A COUPLE have backed a newly launched suicide campaign exactly eight years to the day since their son took his own life

Jenny and Andrew Sutton’s son, Ben, killed himself at the age of 20.

Ben’s body was found at Hadleigh Castle in his favourite clothes and among his most special possessions: his phone, iPod, a book - Way of the Peaceful Warrior, by Dan Millman - an empty can of Guinness and some Jack Daniel’s whisky.

Describing the moment police broke the news, Jenny said: “I just screamed. I felt like somebody had just ripped out my insides, as though my soul had gone. I had just got my first baby through his education and it was all taken away.”

To most of the world, the Billericay student was an empathetic joker – “the life and soul”.

But even his parents were fooled by the mask of happiness he wore when he saw them for the last time, insisting: “Don’t worry about me because I’m going out with one of my friends. I’m feeling much better.”

“That night was the best we had slept for a long time,” said dad Andrew. But their son, who had previously been diagnosed with borderline personality disorder, had been consumed by “the darkness”, as his father called it, and knew the drug overdose he planned to take would ensure he was lost to them forever.

Eight years on, Jenny, 56, and Andrew, 54, have adjusted to their “new normal”, “saved” as they put it, by their temporary involvement in the organisation Survivors of Bereavement by Suicide (SOBS).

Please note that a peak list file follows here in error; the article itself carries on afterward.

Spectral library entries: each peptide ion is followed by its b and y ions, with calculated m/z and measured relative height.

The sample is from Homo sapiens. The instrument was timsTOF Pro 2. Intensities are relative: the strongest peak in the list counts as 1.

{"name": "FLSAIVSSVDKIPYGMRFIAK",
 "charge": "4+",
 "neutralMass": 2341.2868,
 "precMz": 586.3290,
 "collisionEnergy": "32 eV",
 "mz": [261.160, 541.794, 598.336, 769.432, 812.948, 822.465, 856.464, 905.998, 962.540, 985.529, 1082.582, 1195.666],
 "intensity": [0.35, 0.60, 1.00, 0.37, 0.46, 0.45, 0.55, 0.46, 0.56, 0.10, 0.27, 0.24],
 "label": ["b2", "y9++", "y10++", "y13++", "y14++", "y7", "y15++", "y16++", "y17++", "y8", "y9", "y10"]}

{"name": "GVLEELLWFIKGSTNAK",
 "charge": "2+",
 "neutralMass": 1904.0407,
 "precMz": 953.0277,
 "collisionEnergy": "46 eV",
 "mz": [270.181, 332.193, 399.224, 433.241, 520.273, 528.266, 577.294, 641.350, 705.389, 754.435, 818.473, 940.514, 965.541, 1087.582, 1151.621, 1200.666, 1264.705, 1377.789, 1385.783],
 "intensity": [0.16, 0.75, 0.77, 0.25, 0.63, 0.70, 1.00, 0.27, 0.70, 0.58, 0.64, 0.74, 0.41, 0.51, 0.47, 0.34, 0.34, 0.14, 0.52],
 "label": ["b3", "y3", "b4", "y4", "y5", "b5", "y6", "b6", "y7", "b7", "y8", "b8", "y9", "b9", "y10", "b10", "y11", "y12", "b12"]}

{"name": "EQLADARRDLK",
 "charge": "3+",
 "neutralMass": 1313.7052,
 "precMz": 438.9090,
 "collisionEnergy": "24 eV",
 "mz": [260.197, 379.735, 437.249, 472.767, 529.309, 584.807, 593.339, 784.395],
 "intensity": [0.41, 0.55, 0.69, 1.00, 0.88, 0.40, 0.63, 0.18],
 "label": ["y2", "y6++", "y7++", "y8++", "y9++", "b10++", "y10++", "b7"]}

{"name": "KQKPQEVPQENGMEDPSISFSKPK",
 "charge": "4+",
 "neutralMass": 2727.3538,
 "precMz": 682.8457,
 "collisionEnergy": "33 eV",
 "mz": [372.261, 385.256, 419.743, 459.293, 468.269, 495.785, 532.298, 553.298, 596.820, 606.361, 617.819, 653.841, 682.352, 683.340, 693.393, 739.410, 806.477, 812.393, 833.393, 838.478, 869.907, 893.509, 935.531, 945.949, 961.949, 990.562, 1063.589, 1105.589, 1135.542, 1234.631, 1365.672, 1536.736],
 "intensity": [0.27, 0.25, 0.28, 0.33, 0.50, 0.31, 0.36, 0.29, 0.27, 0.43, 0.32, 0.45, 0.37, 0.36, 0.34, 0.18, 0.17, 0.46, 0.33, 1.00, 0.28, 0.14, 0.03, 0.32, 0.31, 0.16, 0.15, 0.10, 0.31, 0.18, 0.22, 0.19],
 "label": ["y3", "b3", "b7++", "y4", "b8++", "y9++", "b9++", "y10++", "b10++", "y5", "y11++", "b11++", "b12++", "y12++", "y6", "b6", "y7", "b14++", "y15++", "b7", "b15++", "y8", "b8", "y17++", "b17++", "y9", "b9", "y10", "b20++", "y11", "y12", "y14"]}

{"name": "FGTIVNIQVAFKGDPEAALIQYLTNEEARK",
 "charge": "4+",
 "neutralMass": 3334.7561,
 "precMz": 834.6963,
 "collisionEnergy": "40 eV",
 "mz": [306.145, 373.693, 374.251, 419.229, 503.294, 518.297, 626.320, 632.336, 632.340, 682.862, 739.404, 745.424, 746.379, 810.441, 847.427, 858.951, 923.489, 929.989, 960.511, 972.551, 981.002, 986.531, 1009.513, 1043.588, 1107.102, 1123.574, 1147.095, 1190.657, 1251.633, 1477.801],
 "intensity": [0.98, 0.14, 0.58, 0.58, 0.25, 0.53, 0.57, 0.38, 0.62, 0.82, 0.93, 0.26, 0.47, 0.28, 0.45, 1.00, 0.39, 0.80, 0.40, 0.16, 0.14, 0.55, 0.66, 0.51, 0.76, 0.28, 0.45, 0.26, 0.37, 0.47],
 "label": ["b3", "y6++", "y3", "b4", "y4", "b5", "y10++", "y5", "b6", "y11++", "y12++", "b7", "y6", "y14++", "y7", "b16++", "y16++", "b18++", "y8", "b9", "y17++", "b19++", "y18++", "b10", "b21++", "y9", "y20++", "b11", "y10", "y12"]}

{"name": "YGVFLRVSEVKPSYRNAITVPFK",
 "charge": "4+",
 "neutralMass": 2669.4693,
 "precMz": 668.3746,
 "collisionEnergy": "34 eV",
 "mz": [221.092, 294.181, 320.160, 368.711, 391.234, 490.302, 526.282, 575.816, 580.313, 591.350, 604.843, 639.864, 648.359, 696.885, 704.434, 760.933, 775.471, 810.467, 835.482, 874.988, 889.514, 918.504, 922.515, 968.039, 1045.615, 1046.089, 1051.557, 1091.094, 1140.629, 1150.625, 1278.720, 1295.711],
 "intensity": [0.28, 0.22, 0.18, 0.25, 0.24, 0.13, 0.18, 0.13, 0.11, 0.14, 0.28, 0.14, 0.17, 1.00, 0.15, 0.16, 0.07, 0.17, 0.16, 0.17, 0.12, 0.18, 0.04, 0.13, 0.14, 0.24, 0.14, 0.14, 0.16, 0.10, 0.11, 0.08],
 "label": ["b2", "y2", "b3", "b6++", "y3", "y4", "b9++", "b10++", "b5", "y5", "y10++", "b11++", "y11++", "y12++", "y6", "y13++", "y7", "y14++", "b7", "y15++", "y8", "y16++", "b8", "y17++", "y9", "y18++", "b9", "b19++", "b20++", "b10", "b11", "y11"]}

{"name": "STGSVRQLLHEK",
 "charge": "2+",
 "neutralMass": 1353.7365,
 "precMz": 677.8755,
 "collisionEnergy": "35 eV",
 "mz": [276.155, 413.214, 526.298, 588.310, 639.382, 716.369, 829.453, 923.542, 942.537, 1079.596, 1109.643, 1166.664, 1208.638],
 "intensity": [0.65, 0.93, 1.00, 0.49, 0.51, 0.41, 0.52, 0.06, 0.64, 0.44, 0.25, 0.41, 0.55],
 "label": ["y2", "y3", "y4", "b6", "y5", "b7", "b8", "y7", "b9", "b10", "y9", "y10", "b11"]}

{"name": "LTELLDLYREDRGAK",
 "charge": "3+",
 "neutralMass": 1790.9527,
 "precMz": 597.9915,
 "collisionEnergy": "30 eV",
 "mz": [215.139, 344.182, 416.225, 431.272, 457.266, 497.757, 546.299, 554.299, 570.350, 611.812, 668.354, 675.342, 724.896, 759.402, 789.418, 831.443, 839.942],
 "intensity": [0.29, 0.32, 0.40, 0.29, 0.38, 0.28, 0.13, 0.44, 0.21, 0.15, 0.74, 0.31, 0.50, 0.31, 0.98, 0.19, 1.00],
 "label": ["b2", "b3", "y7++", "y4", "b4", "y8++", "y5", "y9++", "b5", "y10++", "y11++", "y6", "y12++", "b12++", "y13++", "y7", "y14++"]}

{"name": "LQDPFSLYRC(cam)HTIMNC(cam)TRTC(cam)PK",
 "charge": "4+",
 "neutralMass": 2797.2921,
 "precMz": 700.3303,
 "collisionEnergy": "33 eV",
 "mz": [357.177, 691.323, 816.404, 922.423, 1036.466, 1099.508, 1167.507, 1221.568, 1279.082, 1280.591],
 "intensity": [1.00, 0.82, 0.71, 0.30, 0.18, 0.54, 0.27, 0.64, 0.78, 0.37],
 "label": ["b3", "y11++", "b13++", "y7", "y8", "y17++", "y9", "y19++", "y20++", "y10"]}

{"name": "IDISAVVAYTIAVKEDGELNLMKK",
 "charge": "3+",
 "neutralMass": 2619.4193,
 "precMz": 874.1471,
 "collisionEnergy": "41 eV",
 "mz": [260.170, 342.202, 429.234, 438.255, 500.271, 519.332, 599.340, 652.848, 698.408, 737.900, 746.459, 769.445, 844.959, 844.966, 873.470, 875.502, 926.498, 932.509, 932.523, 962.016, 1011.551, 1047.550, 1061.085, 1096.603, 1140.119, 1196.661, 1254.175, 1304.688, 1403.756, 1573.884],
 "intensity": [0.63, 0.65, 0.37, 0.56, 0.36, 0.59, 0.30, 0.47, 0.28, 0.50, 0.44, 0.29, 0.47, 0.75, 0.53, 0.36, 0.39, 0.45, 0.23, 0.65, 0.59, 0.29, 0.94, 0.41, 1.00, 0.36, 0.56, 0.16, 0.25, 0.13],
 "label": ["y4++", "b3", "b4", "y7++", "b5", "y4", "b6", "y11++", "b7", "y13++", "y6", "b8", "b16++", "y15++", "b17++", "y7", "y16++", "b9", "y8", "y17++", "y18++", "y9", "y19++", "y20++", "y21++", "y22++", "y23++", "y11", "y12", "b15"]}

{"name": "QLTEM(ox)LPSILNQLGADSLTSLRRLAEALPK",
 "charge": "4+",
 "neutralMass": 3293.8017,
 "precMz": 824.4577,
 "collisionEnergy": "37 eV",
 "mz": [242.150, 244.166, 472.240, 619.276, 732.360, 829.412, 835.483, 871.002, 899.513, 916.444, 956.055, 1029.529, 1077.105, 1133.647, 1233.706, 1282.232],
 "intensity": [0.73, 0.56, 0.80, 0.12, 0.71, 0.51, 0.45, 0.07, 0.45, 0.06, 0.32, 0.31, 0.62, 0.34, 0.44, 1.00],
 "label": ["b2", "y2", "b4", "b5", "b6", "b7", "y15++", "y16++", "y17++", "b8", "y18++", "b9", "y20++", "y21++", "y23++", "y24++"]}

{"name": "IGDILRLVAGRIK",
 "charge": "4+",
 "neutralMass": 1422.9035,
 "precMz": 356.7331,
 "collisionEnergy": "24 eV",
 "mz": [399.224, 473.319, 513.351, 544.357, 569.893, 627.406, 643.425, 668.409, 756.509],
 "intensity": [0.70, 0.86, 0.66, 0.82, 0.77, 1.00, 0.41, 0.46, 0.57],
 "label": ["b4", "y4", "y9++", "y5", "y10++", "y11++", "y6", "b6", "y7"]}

Andrew said: “Things change, people change, situations change and your feelings can change - there is always hope.”

Both are supporting the Essex Partnership University Trust’s bid to encourage staff, patients and the public to download free suicide prevention app Stay Alive from the App Store.

The app includes rapid access to the trust’s crisis service telephone numbers; advice about staying safe; information on helping people in need; and details about suicide myths.

Andrew added: “Ben had nothing like this. If it had been there when he was struggling, it might have put him in a better place.

“What we find with the SOBS group is that for people who take their lives, it’s often a few issues that make them come to that decision. One thing that’s slightly better could change their decision on the day, and the app could be that thing.”